U.S. gas prices dip as drivers cut back
Gasoline prices dip to $2.65 a gallon on average, according to nationwide survey of filling stations.
New York (CNN) -- U.S. average gasoline prices dropped by more than 3 cents per gallon in the past two weeks as the slumping job market takes its toll on consumers, according to a nationwide survey out Sunday.
The latest Lundberg Survey, compiled Friday, saw the average price of self-serve regular at $2.65, down 3.6 cents from the November 6 report, publisher Trilby Lundberg said. Part of that comes from a slight dip in crude oil prices -- but most of it can be attributed to a 10 percent unemployment rate, she said.
"Our demand for gasoline is shrinking because of the economy, and it is causing a glut of gasoline and therefore lower gasoline prices," she said.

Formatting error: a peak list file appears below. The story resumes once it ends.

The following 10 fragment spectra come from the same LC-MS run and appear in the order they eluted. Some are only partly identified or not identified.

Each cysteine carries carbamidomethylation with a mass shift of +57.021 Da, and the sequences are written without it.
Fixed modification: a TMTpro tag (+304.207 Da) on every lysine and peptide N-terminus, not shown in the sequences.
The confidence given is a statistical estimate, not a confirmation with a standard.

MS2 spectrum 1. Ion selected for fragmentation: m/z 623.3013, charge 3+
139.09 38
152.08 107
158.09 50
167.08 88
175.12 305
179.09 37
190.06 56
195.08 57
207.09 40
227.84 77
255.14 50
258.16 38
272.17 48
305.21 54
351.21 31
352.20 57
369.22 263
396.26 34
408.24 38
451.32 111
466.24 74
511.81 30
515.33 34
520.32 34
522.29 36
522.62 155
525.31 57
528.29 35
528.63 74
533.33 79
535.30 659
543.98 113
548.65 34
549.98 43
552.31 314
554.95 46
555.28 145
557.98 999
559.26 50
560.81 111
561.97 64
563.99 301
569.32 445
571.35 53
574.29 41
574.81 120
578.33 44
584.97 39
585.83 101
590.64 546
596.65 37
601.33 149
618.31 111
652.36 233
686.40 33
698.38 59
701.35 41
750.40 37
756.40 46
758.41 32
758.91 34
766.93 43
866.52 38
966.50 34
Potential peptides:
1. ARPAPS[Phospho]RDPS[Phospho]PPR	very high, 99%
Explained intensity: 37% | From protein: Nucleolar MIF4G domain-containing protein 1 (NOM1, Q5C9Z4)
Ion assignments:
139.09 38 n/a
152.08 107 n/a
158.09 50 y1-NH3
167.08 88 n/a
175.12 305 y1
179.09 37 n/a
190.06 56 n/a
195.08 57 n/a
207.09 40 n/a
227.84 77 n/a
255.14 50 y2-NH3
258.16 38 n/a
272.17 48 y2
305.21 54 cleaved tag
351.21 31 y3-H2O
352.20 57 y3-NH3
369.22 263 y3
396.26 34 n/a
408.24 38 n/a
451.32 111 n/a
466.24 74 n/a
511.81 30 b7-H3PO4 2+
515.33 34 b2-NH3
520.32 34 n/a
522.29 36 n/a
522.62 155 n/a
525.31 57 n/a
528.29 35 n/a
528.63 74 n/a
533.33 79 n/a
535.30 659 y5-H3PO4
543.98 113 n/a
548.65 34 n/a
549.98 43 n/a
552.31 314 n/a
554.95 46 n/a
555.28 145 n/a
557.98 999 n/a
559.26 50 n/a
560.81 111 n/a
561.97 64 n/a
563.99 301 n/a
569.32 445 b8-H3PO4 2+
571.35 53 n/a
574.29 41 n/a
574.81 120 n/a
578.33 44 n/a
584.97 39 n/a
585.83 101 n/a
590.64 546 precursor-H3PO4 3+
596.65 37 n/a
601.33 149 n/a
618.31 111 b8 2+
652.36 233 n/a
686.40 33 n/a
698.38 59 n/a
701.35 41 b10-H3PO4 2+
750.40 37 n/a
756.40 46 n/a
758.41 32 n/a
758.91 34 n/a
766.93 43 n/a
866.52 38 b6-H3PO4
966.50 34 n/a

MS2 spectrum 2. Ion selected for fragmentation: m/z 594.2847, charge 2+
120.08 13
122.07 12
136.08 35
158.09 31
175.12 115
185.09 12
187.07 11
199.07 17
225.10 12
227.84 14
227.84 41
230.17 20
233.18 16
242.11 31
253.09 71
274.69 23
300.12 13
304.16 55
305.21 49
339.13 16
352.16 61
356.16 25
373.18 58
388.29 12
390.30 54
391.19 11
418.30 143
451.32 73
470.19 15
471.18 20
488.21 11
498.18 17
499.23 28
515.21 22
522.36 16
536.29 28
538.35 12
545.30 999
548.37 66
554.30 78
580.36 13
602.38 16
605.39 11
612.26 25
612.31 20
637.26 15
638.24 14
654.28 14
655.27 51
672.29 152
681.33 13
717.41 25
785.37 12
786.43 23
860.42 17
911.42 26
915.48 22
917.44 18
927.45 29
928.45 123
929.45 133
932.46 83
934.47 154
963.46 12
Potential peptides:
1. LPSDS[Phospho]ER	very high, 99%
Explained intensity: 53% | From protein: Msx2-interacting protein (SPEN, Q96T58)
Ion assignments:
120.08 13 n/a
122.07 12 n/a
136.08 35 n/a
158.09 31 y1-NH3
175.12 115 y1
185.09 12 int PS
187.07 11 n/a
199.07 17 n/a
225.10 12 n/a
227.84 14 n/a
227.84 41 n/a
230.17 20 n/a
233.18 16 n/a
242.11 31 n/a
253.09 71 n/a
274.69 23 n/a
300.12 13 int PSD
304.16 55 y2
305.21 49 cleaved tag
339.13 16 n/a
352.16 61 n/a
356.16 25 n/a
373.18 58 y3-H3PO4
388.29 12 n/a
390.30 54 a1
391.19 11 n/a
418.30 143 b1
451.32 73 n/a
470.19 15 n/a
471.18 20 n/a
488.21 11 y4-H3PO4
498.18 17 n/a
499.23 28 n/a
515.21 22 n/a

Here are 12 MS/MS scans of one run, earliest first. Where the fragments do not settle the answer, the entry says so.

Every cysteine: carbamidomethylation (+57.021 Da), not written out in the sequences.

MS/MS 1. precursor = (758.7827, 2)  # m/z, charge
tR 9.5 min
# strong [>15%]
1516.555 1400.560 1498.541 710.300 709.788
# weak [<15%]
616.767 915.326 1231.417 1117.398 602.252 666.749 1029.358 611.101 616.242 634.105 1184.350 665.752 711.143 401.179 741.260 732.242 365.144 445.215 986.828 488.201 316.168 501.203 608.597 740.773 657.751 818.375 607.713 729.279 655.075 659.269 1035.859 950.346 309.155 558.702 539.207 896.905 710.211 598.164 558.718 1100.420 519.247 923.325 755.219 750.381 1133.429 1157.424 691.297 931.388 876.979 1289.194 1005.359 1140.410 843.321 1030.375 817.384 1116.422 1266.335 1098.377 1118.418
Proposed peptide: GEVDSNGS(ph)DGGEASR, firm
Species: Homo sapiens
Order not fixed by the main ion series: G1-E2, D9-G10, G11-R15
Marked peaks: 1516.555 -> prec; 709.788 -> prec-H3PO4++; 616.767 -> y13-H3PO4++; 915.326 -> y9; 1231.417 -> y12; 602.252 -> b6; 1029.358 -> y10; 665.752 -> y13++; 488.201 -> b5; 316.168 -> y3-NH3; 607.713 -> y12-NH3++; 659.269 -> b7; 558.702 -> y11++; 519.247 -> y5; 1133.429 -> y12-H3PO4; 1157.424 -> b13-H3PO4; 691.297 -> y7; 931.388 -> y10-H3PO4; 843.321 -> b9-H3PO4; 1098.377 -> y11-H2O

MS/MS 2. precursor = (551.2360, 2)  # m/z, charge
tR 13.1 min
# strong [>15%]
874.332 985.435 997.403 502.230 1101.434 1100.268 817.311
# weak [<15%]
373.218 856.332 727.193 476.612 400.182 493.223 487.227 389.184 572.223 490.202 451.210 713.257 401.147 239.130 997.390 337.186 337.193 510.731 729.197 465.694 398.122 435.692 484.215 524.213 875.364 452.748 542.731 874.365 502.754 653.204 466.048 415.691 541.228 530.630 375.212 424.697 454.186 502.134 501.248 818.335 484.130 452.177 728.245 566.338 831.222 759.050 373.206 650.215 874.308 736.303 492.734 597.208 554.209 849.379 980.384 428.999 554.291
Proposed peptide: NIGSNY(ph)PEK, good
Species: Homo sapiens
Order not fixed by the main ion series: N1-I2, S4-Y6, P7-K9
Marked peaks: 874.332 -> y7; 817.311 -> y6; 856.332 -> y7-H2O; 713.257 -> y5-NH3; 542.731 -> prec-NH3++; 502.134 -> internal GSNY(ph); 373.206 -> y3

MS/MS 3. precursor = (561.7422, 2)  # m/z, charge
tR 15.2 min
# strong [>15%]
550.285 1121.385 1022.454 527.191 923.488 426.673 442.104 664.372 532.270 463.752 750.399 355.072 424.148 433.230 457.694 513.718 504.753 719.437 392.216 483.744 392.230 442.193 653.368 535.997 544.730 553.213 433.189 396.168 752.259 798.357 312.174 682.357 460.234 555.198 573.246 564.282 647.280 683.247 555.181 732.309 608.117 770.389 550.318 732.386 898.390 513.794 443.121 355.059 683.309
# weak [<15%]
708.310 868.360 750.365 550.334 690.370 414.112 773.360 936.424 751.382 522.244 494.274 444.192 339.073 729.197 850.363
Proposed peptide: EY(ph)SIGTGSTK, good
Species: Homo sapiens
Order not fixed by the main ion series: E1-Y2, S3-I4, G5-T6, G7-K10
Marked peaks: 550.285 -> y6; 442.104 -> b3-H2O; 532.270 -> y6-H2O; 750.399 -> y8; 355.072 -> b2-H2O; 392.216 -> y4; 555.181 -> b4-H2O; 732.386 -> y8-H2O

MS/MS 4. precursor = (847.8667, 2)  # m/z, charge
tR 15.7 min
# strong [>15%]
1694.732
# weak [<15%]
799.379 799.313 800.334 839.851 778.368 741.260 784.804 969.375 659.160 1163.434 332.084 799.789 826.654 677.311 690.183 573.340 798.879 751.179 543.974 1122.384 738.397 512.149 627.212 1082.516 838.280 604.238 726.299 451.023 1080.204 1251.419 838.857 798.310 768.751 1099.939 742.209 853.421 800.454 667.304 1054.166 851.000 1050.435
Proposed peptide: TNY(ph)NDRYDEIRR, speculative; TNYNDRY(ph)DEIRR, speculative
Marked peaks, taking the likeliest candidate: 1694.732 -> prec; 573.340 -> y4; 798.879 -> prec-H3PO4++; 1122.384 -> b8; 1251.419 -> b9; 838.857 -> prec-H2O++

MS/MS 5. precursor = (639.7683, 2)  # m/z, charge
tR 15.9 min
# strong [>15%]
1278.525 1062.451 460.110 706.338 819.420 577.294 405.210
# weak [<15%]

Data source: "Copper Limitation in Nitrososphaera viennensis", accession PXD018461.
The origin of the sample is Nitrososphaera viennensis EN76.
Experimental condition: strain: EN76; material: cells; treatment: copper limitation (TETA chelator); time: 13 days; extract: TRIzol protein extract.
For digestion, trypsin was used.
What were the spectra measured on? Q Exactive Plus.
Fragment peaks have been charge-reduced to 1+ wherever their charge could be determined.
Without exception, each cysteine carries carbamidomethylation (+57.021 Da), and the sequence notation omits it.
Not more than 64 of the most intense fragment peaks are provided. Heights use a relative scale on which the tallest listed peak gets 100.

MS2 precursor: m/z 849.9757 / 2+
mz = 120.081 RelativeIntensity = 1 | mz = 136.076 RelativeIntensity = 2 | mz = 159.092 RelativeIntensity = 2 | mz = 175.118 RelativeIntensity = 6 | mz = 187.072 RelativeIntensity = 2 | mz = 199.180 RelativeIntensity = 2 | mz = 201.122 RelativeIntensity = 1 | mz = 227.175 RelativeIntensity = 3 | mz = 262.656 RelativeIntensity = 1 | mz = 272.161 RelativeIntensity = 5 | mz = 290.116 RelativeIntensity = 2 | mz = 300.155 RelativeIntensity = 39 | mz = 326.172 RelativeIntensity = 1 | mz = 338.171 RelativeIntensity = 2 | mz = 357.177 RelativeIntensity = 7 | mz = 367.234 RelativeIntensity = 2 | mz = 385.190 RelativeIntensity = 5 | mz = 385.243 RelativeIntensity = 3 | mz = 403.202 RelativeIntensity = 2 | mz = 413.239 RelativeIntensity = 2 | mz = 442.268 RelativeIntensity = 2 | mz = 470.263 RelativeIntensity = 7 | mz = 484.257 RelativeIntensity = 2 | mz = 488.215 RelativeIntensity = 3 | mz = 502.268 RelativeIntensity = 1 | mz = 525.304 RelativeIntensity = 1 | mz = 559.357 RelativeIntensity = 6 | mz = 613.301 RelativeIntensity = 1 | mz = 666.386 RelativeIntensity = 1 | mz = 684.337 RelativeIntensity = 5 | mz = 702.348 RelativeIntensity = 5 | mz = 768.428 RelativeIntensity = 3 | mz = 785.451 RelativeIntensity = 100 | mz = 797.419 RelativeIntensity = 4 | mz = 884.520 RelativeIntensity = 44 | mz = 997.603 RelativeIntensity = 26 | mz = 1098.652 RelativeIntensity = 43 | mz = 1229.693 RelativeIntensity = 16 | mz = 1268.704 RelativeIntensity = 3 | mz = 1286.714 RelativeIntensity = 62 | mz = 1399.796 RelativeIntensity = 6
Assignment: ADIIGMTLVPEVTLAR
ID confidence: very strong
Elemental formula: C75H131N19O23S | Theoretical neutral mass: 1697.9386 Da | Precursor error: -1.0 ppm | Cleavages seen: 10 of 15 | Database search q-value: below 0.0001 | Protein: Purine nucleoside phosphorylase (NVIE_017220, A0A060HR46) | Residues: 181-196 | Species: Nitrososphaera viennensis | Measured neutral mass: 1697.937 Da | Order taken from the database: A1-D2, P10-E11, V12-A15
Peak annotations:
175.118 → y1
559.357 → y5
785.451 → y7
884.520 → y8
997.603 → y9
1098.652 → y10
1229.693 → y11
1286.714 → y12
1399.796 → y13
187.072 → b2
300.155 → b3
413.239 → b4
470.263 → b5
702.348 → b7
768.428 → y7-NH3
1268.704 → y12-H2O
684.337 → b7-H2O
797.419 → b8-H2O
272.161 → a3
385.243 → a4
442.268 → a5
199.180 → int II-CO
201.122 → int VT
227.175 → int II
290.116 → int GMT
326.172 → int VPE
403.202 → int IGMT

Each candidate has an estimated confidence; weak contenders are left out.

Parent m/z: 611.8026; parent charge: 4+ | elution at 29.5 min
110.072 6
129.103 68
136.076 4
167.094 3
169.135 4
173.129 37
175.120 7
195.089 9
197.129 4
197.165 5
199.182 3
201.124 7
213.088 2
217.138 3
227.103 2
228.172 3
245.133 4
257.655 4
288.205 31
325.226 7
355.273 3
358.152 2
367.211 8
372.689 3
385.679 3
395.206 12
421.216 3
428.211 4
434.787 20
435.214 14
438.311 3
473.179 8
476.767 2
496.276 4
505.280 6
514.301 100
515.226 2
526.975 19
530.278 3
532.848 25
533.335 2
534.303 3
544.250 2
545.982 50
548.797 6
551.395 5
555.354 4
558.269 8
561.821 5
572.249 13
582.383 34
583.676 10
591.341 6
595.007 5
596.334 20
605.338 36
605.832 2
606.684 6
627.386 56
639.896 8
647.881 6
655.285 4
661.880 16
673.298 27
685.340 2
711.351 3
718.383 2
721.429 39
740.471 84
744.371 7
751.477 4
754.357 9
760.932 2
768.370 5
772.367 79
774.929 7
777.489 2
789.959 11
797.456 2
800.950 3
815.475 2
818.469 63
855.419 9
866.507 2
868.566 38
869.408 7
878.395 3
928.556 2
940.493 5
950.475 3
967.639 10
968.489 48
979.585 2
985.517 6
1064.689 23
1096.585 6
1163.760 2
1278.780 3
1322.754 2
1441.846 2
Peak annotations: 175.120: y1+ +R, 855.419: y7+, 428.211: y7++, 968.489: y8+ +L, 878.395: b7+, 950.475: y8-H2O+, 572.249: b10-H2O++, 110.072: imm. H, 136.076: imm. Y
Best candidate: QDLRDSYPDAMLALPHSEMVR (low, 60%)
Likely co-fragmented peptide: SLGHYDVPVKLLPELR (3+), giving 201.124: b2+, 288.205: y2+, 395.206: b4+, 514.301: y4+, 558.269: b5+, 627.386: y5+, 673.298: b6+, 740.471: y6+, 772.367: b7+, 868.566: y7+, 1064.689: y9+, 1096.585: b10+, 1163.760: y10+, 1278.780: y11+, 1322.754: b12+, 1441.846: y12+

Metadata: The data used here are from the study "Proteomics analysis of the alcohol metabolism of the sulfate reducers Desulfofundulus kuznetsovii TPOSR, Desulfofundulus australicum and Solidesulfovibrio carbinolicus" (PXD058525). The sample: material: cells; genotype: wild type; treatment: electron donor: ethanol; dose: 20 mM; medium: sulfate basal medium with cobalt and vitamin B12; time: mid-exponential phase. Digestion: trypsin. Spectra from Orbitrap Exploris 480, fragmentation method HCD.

In addition, the price of gasoline is up about 68 cents from last November. That, combined with the job market, has led to "price resistance" on the part of consumers, Lundberg said.
Refiners have responded by cutting back production. More than 20 percent of U.S. refinery capacity has been shuttered, mostly to let a glut of gasoline work its way through drivers' engines, she said.
The highest gas prices in this week's survey were in Anchorage, Alaska, at $3.30 per gallon. In the lower 48 states, the highest was in San Francisco, California, at $2.97.
The cheapest gas could be found in Cheyenne, Wyoming, at $2.38 per gallon of self-serve regular.
A look at prices in some other cities:
-- Atlanta, Georgia: $2.51
-- Baltimore, Maryland: $2.59
-- Chicago, Illinois: $2.80
-- El Paso, Texas: $2.65
-- Hartford, Connecticut: $2.74
-- Miami, Florida: $2.68
-- Omaha, Nebraska: $2.69
-- Portland, Oregon: $2.71